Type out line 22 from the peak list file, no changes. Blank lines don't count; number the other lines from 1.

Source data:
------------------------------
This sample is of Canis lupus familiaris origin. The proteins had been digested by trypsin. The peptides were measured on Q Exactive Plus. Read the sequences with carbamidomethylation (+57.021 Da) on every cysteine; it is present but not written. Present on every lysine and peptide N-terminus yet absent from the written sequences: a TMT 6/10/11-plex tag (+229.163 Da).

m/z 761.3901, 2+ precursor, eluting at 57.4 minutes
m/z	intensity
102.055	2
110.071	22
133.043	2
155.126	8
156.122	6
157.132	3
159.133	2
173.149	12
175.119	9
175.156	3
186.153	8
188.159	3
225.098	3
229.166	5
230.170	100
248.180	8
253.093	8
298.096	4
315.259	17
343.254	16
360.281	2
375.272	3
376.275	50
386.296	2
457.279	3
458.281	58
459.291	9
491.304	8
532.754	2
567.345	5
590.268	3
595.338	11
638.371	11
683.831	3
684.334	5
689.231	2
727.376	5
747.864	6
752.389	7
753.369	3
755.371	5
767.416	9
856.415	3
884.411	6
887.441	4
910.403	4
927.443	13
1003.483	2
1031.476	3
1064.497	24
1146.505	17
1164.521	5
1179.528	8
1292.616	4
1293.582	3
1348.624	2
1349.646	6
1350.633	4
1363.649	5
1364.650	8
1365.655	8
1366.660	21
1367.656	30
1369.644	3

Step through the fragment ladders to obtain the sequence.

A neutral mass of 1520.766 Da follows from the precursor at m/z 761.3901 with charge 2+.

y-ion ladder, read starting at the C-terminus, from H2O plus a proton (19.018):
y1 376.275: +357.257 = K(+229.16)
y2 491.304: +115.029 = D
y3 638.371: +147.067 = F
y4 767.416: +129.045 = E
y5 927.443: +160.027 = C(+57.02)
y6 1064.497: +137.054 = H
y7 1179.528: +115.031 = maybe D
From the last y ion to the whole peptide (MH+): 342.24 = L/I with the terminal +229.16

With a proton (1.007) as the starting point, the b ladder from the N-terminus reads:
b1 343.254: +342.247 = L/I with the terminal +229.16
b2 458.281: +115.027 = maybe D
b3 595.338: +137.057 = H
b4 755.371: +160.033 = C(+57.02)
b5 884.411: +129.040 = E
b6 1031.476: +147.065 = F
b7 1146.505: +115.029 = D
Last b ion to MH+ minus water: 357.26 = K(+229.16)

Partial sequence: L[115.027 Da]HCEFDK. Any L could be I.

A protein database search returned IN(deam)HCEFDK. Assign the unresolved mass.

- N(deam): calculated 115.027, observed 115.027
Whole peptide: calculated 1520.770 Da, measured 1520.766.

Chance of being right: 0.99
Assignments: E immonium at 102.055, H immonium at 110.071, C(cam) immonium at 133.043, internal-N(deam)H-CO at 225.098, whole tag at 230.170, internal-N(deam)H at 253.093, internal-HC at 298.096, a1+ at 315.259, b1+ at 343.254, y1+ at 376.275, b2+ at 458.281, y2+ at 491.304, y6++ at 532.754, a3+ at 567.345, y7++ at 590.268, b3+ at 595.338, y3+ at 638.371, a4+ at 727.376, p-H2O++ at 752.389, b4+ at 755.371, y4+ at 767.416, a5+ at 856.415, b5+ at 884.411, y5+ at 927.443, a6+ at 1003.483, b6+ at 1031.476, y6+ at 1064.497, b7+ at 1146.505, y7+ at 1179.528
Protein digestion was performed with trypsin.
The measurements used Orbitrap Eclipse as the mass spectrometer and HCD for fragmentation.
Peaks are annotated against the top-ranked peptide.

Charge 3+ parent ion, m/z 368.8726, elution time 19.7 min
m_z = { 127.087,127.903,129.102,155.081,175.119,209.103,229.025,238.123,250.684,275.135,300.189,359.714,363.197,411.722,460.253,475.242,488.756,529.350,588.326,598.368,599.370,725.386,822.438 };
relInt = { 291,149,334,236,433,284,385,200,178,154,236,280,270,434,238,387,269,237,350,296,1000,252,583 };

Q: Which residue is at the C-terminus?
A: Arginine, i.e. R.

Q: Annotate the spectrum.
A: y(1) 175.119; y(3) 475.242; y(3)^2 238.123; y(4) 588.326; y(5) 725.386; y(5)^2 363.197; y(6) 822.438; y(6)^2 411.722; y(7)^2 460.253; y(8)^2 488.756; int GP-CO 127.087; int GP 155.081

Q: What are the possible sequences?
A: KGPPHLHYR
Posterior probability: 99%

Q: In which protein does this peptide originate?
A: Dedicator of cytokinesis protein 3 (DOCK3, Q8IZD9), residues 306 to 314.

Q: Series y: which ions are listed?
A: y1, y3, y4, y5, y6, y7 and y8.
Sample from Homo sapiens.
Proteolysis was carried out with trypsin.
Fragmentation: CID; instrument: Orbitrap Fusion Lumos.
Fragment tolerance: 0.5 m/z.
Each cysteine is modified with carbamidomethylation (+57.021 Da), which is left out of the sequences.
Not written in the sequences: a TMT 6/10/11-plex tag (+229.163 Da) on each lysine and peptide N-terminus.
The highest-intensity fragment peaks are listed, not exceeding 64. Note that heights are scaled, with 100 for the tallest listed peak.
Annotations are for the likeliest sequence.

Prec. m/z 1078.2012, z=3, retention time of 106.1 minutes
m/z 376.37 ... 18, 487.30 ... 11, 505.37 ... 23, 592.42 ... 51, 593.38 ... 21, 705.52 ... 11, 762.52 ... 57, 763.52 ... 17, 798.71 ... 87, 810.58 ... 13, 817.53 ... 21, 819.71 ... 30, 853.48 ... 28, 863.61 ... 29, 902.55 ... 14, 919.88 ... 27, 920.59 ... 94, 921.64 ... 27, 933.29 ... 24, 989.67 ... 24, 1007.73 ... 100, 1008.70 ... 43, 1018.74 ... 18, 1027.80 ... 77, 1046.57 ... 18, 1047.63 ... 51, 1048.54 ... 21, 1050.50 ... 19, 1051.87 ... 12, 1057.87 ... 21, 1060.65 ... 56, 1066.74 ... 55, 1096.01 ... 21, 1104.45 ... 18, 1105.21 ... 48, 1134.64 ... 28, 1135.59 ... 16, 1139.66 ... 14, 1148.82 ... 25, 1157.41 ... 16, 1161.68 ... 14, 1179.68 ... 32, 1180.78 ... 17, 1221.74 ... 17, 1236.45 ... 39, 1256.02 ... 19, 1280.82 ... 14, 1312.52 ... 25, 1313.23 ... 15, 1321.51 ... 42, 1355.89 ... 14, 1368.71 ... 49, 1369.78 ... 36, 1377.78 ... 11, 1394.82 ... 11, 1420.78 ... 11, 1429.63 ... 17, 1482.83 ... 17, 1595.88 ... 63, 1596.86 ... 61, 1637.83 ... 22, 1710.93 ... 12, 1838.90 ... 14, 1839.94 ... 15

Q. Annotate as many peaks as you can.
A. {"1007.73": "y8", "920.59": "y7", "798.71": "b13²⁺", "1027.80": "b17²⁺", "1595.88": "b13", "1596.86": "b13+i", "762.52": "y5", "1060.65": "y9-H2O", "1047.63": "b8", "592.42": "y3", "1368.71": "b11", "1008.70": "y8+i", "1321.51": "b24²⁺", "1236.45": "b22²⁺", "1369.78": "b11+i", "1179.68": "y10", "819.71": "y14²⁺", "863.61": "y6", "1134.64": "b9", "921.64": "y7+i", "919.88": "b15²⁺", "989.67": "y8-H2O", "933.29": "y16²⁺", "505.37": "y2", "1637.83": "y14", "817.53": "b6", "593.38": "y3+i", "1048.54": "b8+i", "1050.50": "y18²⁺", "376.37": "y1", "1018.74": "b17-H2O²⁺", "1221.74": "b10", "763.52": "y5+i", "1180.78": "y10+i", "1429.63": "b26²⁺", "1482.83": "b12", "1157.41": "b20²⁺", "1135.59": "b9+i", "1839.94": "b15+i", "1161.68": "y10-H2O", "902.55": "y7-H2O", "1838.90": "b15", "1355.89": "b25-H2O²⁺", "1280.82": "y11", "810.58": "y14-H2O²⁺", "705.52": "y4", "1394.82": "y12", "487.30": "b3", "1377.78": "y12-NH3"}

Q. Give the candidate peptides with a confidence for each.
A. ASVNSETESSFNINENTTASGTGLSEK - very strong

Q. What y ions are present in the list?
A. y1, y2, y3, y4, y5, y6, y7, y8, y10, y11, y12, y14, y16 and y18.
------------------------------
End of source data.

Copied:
315.259	17